IPR Prague opens its account books to the public
From 15th September the Prague Institute of Planning and Development (IPR Prague) will be publishing details of all its expenditure on its website. “A working democracy needs credible and transparent institutions. Therefore, we have decided to open up our economy for anyone interested to scrutinise,” says Petr Hlaváček, Director of IPR Prague.
Data on the Institute’s economy will be published in the Supervizor application, created by the Ministry of Finance. The purpose of the application is to give a clear and simple picture of what the organisation spends money on. Anyone interested in this information can browse all the invoices paid by the Institute. These will always be assigned to the appropriate section IPR Prague. There will also be an overview of suppliers, and all the invoicing details. “We count on updating this information once a month,” explains Hlaváček.
“I’m delighted that the Institute of Planning and Development is setting such a good example to the city’s other contributory organisations. Providing access to information about expenditure strengthens people’s trust – and also helps to prevent money being spent for no good reason,” says Deputy Mayor Petra Kolínská. “As regards expenses, at the same time we all know that the cheapest is not always the best. This means there is an even greater need for transparency – with complete figures available, the public can gain a clearer picture of the approach that responsible institutions take to their economy.”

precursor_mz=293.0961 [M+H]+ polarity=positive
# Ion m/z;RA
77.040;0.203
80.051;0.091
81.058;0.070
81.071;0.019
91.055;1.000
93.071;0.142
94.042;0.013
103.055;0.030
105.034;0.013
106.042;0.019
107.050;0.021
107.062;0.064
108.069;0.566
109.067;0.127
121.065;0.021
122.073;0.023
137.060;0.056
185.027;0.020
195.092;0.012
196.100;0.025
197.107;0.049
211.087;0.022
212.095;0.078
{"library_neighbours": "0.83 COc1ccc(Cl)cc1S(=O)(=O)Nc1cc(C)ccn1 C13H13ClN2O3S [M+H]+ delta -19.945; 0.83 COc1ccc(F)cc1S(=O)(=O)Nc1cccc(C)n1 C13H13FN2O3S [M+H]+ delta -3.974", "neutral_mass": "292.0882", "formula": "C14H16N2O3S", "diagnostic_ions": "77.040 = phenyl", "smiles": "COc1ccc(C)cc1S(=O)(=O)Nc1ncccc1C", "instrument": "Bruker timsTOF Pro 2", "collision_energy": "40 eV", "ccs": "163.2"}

In 2015 the Supervizor application was awarded first prize in the competition organised by the Otakar Motejl Fund entitled Opening up Data Together. It was first used to publish and visualize data relating to the Ministry of Finance’s economy. Then, in April 2016, the ministry published the source code of the software and so other institutions can use the application to publish their own data. For opening up its data, in 2014 IPR Prague came second in the OPEN X CLOSED competition for its map application, as well as a prize from Arcdata for its contribution toward providing access to geo-information.
What is Open Data?
Usually, this is public administration data, but can also be data from academic research or individuals. The data must be accessible online with as few technical impediments as possible and can include geographic data, spreadsheets or text documents. The information should also be machine-readable.